Is Sauna Good for Gout? (With Practical Advice and Tips for Relief)

If you have gout, you know how difficult it is to live with. The sauna helps with a lot of things, so can it be your saving grace?

Based on the current scientific findings, there is no evidence visiting a sauna will result in any relief from gout. In fact, sweating can decrease the amount of uric acid excreted in your urine, potentially worsening an occurrence of gout. However, anecdotal evidence shows that lower temperatures and high humidity in steam rooms are best for gout.

Keep reading to learn about how the sauna affects gout!

Can the sauna help with gout?

Gout is beyond painful, so it’s natural to look for relief anywhere possible. 

The current science says that the sauna cannot help with gout. Saunas increase the plasma concentration of uric acid, which causes gout because sweating decreases the amount of uric acid excreted by your urine. Anecdotal reports, however, are promising.

Gout is a complex, common form of arthritis. It’s known for sudden and extreme attacks of pain, usually in the big toe. Attacks can even wake you up in the middle of the night, with your joints so tender that the sheets on your bed feel too heavy.

Symptoms of gout include:

  • Extreme joint pain
  • Discomfort that lingers
  • Redness and inflammation
  • Limited range of motion

Gout is caused by urate crystal accumulation in the joint. High levels of uric acid in the blood can form urate crystals. Uric acid is made when purines are broken down. Purines are found in your body and in certain foods.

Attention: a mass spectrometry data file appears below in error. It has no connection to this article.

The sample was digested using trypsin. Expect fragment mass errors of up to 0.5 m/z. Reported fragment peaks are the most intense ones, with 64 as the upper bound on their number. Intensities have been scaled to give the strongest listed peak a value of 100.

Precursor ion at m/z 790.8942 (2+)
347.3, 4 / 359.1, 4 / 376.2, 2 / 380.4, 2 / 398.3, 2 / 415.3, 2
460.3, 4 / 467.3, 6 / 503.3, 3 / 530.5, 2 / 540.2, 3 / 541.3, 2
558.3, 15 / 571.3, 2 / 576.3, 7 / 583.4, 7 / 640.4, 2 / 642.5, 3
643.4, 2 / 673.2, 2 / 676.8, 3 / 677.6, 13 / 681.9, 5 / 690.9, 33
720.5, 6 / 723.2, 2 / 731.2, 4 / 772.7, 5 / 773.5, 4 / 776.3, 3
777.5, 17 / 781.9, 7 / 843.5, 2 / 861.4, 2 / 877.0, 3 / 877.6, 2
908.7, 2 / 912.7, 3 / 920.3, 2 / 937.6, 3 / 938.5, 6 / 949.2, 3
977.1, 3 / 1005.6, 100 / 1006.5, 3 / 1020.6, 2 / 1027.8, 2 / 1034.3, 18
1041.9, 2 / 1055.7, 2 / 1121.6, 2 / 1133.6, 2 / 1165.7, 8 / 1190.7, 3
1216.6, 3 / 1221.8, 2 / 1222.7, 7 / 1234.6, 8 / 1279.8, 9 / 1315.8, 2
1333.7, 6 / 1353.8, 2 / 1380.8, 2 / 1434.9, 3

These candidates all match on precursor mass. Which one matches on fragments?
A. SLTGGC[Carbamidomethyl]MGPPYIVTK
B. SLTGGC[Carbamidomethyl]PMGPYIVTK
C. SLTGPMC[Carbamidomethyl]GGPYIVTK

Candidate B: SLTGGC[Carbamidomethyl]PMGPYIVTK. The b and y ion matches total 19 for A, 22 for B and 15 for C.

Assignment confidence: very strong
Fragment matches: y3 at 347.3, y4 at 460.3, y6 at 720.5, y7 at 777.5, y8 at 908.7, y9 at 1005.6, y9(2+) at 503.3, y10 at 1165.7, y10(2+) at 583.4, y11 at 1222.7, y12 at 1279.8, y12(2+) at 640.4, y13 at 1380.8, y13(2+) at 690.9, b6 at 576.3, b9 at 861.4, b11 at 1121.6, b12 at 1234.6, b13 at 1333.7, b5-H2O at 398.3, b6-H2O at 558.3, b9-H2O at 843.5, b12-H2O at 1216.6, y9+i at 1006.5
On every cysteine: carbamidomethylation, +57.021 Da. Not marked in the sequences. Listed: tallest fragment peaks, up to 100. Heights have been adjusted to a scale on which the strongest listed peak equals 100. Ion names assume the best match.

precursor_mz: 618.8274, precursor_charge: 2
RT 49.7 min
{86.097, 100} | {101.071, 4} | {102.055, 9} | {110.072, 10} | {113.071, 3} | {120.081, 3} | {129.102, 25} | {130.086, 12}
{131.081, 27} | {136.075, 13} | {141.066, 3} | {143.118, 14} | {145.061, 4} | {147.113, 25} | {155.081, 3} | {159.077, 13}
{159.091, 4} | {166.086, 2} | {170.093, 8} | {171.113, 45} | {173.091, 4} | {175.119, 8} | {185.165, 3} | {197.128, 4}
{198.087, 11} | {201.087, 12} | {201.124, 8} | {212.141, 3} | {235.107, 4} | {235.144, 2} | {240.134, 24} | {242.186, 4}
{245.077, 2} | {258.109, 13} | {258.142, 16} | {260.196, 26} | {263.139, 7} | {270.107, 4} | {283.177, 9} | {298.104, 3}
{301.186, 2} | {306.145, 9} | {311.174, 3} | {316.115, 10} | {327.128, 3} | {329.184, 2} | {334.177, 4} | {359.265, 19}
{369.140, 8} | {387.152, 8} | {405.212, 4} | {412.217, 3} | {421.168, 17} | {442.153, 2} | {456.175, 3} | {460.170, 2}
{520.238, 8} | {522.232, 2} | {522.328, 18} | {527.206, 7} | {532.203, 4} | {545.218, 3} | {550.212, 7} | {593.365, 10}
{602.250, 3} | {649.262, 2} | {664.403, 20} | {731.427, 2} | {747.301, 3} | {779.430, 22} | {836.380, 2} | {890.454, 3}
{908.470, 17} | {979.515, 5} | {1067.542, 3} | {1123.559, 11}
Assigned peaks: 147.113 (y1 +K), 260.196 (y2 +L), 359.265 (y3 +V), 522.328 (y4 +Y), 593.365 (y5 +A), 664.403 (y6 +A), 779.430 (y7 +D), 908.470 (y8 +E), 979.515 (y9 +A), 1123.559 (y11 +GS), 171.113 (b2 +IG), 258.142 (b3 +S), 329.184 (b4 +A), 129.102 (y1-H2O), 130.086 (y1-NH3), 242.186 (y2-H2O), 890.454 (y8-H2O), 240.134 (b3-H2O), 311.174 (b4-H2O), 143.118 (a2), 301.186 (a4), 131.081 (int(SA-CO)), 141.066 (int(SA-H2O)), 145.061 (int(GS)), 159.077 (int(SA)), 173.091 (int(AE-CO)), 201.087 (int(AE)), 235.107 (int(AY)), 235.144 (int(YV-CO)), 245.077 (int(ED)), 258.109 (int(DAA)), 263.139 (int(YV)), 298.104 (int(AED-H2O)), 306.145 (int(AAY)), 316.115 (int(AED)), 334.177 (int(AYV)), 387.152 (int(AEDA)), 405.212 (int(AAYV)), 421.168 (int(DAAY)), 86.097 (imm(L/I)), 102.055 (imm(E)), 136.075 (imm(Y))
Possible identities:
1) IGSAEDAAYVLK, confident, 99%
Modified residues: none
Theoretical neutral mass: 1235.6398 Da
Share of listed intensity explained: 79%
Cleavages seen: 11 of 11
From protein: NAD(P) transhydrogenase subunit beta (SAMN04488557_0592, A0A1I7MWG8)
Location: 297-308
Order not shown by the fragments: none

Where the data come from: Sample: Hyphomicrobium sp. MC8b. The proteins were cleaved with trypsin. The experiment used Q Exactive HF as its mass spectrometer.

Uric acid typically dissolves in the blood. Then it passes through your kidneys and into your urine. But if your body makes an excess of uric acid or your kidneys don’t excrete enough uric acid, it can build up. When uric acid builds up, it forms sharp crystals in a joint that resemble needles.

Risk factors for gout include:

  • Diet
  • Weight
  • Medical conditions
  • Medications
  • Family history
  • Age and sex
  • Recent surgery or trauma

Potential complications include:

  • Recurrent gout
  • Advanced gout
  • Kidney stones

Treatment options include:

  • NSAIDs
  • Colchicine
  • Corticosteroids

You may also be put on medication that prevents complications, such as meds that block the production of uric acid or meds that improve uric acid removal.

Preventative measures can range from choosing healthier beverages to avoiding foods high in purines to exercising and losing weight.

Unfortunately, using the sauna can increase the plasma concentration of uric acid. It’s especially important not to drink alcohol after using the sauna if you have gout, because uric acid levels will increase even more.

Does heat worsen gout?

Saunas are hot! Let’s see what this does to gout.

It’s unclear if a temporary increase in heat worsens gout. However, the risk of recurrent gout increases when the weather gets hotter and less humid.

The risk of recurrent gout is increased with higher weather temperatures and lower humidity.

Does sweating help with gout or reduce uric acid?

Since you sweat so much in the sauna, it’s important to know how this relates to gout and uric acid.

Sweating decreases the amount of uric acid that your urine excretes. It’s important to stay hydrated if you’re sweating a lot to maintain adequate uric acid output, and consume electrolytes to reduce serum uric acid.